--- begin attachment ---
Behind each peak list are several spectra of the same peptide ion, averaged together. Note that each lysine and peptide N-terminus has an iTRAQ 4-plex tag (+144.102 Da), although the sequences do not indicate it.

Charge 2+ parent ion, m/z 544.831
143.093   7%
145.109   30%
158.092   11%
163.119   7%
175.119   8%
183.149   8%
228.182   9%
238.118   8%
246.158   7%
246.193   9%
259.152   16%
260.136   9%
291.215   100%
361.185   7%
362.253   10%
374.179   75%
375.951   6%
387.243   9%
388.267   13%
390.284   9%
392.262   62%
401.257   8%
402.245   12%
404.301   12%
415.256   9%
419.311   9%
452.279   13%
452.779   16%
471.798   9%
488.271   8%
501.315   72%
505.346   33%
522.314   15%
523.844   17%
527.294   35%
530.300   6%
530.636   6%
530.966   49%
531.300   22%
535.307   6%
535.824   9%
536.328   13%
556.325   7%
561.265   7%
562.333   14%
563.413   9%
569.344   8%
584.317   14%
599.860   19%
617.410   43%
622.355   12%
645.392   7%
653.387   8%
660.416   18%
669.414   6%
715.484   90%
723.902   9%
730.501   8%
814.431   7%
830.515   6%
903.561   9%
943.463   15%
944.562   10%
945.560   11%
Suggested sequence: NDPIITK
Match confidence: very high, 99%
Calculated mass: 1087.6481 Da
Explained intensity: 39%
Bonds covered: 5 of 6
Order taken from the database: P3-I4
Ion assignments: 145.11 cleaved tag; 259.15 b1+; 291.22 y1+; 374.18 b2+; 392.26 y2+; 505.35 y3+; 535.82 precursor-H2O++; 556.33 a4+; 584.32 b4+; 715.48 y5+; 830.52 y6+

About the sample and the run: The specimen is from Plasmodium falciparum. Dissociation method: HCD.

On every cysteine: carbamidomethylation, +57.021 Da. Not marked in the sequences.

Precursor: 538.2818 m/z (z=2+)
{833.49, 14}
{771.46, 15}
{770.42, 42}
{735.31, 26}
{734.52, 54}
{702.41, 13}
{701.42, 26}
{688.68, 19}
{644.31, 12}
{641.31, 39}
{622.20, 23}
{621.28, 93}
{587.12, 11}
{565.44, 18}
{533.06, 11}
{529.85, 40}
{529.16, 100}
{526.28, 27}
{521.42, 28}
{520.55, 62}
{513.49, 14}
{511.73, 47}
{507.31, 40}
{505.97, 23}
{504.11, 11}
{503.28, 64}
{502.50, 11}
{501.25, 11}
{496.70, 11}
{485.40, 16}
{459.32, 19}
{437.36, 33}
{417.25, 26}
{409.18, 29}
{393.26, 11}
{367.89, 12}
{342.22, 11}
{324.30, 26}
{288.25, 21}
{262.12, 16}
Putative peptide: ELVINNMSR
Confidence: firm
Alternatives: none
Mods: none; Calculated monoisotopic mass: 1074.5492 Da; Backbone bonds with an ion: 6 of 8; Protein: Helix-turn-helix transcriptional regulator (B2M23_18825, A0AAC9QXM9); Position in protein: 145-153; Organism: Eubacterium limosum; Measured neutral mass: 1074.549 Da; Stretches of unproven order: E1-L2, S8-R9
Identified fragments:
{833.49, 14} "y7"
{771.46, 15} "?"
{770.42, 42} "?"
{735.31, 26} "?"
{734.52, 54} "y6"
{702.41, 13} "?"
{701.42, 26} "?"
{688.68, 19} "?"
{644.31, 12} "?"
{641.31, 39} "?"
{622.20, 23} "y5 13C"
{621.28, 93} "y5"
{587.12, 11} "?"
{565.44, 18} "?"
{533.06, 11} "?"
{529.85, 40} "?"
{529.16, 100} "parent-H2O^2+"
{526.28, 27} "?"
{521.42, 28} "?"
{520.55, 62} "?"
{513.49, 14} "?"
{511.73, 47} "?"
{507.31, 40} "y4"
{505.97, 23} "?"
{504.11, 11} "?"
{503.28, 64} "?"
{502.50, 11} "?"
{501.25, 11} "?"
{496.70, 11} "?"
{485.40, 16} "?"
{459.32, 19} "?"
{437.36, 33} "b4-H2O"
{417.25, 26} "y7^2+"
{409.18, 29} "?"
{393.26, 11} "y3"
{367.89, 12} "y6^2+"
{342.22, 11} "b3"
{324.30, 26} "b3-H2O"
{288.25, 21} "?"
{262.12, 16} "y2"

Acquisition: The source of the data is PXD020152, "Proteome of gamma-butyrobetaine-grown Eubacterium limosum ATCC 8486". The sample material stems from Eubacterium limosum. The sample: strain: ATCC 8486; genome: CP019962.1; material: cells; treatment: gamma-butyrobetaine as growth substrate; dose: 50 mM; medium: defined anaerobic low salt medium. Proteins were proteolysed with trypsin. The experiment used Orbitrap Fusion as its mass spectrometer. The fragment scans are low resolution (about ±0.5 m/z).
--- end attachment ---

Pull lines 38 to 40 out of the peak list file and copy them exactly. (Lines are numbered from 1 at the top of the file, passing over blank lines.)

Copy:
530.300   6%
530.636   6%
530.966   49%